Read the full piece from: South Carolina Public Radio
The first actually involves Bromberg's back. Full Circle marks Bromberg's return to recording and full-on playing since suffering a debilitating spinal injury several years ago. Always a chops-meister, Bromberg truly projects the sheer joy of music-making throughout. Cutting loose seems like a great thing to do, as Bromberg could barely hold his instruments, let alone play them, even after months of physical therapy and rehabilitation. Now returned to his former strength, Full Circle is also Bromberg's first "true jazz" album. There is obviously some risk involved in such a move, as Bromberg has been, first and foremost, a high-energy jazz-rock fusion artist. Though fans of Bromberg's previous albums may find Full Circle to be a little... um... disorienting, they will certainly be pleased by the virtuosic super-tight playing throughout, guest shots by high-profile artists such as Arturo Sandoval, Kirk Whalum, Mitchel Forman, and Bob Sheppard, and the album's ultra-high-gloss production values.
Backstories two and three are Bromberg's return to drumming after forty-odd years, and the dedication of Full Circle to his dad, Howard Bromberg. It turns out that Brian Bromberg's first instrument was the drum set, on which he modeled himself after his father. Bromberg père was an aspiring bebop drummer who was on the brink of a jazz career when military service took him to Tucson, AZ where he married and started a family. Howard kept his sticks at the ready, playing frequently on the local scene. He taught his sons how to play the drums, as well. Brian, however, fell in love with the bass and the rest—as they say—is history. The album is bookended by two recordings Howard Bromberg made with his Tucson-based band about 65 years ago. Using 21st Century technology Brian was able to isolate his father's drum track, along with the trumpet and trombone of Jimmy Saunders and Phil Washburn, and accompany the trio—via overdubbing—on two classic Dixieland pieces. These tracks stand as a sweet and heartfelt tribute, and they are quite enjoyable.
Read the full piece from: All About Jazz
Not that the Havana native has abandoned his roots: the Tocororo is the national bird of Cuba, and the album opens with a deft exploration of Compay Segundo’s Chan Chan, which also opens the all-conquering Buena Vista Social Club album.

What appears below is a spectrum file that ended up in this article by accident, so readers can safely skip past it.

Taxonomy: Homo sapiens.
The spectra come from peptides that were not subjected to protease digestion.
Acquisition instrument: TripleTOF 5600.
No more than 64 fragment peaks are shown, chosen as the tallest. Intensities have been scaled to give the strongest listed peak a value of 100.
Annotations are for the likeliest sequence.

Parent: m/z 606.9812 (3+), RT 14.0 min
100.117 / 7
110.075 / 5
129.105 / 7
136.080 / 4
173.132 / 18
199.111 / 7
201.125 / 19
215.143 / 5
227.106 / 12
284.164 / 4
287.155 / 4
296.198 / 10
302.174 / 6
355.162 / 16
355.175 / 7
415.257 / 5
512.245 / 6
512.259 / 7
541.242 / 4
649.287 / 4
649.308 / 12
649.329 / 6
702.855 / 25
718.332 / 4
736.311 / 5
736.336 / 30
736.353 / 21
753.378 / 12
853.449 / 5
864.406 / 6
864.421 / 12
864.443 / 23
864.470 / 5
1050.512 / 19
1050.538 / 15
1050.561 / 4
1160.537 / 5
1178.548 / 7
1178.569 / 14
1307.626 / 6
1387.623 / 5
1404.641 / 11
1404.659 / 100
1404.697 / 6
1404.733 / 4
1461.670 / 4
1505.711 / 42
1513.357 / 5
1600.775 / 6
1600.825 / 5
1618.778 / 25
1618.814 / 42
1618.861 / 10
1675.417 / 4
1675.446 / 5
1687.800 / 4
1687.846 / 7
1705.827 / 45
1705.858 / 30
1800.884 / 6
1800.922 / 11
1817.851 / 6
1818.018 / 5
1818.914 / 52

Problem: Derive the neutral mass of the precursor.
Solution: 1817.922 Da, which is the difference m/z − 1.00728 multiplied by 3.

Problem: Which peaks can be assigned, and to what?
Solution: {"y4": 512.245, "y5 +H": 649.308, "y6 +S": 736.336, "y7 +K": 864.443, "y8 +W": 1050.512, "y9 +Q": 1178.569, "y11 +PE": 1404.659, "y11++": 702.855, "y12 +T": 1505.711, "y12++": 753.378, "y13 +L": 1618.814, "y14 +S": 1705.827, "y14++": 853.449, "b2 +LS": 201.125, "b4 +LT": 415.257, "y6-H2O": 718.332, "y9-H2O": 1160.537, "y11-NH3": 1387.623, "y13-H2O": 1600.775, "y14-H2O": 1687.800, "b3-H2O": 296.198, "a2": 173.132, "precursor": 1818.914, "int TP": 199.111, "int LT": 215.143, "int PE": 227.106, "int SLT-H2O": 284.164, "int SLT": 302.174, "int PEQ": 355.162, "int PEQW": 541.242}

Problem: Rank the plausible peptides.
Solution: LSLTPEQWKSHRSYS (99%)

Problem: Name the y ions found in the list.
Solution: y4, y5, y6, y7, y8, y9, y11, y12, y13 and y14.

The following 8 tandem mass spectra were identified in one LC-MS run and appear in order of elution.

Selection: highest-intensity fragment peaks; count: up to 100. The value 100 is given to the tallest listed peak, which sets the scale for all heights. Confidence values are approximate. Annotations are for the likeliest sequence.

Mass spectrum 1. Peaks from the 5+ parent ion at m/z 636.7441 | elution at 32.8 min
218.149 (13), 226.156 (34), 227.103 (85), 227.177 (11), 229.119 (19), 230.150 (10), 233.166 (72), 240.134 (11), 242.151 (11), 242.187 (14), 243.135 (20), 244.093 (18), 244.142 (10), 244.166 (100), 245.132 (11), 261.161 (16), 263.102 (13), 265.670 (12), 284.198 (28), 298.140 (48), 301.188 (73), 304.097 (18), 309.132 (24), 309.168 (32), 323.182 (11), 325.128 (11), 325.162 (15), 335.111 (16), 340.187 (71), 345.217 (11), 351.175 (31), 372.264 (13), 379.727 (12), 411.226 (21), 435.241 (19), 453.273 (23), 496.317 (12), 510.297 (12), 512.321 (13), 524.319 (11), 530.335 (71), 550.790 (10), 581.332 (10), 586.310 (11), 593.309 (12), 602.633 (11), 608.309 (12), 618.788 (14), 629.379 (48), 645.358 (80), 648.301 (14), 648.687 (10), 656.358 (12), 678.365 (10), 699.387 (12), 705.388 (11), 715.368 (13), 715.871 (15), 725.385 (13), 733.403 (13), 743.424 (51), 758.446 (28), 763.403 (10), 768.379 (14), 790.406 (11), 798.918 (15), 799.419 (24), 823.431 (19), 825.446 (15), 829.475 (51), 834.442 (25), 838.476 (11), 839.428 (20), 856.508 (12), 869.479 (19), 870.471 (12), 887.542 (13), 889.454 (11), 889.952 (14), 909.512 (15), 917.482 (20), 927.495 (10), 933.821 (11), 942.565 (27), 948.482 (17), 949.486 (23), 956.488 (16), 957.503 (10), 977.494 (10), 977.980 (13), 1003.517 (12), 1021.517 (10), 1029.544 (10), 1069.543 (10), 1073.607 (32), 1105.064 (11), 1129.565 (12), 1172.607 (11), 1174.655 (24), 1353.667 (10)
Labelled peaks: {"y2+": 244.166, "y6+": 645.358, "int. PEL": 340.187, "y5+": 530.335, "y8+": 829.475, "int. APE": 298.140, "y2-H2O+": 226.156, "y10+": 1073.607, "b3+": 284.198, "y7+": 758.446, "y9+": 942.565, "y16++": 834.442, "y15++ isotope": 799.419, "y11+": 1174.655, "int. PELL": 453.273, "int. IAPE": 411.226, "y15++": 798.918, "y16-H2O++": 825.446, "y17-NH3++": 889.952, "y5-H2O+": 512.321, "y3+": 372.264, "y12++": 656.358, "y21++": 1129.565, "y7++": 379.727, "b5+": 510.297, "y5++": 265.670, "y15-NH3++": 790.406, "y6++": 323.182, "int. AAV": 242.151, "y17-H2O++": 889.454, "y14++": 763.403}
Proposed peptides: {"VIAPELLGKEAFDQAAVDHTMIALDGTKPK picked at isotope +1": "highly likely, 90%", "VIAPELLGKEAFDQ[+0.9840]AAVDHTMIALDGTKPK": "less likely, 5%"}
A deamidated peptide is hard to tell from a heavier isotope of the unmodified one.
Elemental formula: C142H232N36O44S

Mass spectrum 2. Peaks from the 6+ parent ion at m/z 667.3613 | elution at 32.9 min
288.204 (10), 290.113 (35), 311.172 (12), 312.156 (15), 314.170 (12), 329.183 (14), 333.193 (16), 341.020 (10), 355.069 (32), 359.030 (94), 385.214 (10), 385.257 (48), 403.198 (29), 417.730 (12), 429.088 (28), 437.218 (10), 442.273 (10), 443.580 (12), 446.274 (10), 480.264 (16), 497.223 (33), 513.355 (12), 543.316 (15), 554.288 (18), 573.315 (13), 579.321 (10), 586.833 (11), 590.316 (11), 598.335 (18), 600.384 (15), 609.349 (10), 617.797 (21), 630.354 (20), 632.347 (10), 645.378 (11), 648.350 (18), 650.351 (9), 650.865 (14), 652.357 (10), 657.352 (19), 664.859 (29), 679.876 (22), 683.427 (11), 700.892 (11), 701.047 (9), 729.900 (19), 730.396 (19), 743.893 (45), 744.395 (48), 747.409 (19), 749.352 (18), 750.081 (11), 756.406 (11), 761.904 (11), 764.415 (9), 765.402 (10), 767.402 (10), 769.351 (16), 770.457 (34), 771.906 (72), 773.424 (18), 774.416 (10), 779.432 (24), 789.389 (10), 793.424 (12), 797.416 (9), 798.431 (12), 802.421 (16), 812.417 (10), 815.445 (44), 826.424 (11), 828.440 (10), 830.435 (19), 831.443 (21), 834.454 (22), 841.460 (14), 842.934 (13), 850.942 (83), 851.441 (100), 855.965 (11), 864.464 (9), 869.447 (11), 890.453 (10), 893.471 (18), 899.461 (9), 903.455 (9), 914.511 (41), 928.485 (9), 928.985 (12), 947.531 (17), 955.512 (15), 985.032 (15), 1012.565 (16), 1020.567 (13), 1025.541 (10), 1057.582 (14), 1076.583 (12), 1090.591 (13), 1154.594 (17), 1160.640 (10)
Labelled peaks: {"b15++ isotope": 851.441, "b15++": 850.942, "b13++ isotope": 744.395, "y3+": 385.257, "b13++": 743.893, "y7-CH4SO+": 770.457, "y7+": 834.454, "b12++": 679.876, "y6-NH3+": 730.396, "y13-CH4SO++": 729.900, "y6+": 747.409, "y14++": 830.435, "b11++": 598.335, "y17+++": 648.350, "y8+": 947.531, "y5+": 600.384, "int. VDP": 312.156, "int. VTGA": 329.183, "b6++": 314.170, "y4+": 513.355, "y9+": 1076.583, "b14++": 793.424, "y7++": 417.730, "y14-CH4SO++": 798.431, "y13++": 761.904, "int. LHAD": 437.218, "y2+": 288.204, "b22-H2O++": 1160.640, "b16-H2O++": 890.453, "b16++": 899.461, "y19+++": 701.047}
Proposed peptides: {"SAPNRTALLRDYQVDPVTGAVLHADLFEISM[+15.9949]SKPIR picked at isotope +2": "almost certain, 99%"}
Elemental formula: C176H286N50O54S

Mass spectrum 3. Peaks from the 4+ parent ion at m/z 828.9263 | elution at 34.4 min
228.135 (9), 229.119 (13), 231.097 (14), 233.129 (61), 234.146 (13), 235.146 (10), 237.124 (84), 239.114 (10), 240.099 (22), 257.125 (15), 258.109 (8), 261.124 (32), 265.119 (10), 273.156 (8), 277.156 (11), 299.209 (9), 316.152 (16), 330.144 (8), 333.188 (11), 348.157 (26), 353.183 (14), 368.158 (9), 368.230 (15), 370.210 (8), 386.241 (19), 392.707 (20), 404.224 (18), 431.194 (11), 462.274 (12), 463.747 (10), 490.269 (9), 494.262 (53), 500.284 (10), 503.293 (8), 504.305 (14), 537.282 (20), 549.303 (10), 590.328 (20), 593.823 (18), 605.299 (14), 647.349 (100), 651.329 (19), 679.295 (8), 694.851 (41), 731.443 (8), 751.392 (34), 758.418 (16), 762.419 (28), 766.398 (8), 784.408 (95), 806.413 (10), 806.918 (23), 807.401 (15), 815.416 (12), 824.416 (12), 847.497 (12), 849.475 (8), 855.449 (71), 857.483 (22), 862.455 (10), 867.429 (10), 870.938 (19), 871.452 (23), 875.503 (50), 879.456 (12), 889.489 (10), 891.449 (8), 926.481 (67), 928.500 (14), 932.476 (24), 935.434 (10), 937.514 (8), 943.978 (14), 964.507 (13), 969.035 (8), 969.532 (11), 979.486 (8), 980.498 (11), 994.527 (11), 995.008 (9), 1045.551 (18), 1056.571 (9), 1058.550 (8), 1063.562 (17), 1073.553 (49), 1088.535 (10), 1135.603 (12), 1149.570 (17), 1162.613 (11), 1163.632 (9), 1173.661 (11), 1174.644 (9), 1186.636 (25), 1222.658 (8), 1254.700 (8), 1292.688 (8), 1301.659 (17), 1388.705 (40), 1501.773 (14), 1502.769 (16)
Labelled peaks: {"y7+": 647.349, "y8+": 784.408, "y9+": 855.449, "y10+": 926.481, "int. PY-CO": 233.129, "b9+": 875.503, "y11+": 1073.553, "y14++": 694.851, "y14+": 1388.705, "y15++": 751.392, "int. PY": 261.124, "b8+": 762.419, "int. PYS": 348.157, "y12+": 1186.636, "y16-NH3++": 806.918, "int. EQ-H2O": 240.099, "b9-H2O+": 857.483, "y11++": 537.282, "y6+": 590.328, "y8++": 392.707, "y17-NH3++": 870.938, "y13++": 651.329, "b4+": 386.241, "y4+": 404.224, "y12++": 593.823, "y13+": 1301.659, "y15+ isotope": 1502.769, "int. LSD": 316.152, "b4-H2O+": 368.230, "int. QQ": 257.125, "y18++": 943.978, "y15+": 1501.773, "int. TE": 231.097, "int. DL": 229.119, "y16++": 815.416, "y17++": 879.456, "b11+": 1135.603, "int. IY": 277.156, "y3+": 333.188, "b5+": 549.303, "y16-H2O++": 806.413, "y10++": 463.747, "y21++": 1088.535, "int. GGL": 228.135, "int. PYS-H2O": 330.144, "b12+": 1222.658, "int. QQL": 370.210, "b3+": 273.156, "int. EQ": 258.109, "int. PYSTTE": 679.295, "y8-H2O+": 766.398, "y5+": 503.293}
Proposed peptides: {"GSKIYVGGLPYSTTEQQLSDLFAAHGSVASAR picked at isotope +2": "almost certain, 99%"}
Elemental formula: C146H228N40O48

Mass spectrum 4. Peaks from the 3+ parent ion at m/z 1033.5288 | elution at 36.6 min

His collaborations with Indian vocalist Ganavaya Doraiswamy, French-Lebanese trumpeter Ibrahim Maalouf and, especially, the great Cameroonian bassist Richard Bona, take the Cuban virtues of rhythmic precision and heart-on-the-sleeve romanticism in new and unorthodox directions.
Read the full piece from: Irish Times
Brian Bromberg is one of those consummate bass players around. A highly respected studio stud, he’s released some amazing albums ranging from “smooth” jazz to Hendrix tributes. Here, he picks, plucks strums and even hits just about everything, as he’s on acoustic bass, electic bass, piccolo bass and even drums along with a mix and match team and attitude with Randy Waldman/p and a horn section that changes partners like Mozart’s Cosi Fan Tutti.
The jazz styles actually do run as the title of the album suggests, with a full circle of swing, starting and ending with some fantastic jive on “Jazz Me Blues” and “Washington and Lee Swing” that could be mistaken for a broadcast from the Roseland Ballroom as Phil Washburn/tb and Jimmy Saunders wail for the Lindy Hoppers. In other instances, you might feel like you’re sitting in on a Wes Montgomery Riverside studio session in Hackensack NJ, as Mitch Forman’s B3 grooves out to Bromberg’s guitar like bass on “Sneaky Pete” and some tight sounds sizzle on trio work with Doug Webb’s beefy sax on “Boomerang” and “Bernie’s Bop.” You even get some sweaty salsa as Arturo Sandoval smokes like a Romeo & Juliet on “Havana Nights” and even better is the Crescent City two stepping on “Naw’lins” with Kirk Whalum preaching from the pulpit.
Some day, people are going to look back on Bromberg’s catalogue and wonder why they didn’t appreciate him back ‘in the day.’ This is the day to start!
Read the full piece from: JazzWeekly.com
Cyrillic Aimée (Let’s Get Lost): Actually, I love having my personal moment to put on makeup before the show. It relaxes me and concentrates me. Plus, I get to have a moment without the boys, and sometimes, while I put on my makeup, I listen to a podcast (RadioLab), or to some comedy (Louis CK). I really enjoy putting it on more than I enjoy wearing it!
I used to never wear makeup, on- or off-stage, and one summer, I went on tour with a very popular electro-swing band called Caravan Palace, and we were playing in front of huge audiences of thousands of people, and when I would see the photos of the concert, I couldn't see my eyes in any of them! I realized that onstage is not like in real life. You have to wear makeup, because of the spotlights and the fact that the audience can be far away. So I bought some makeup and started learning and realized I liked doing it.
Read the full piece from: AXS.com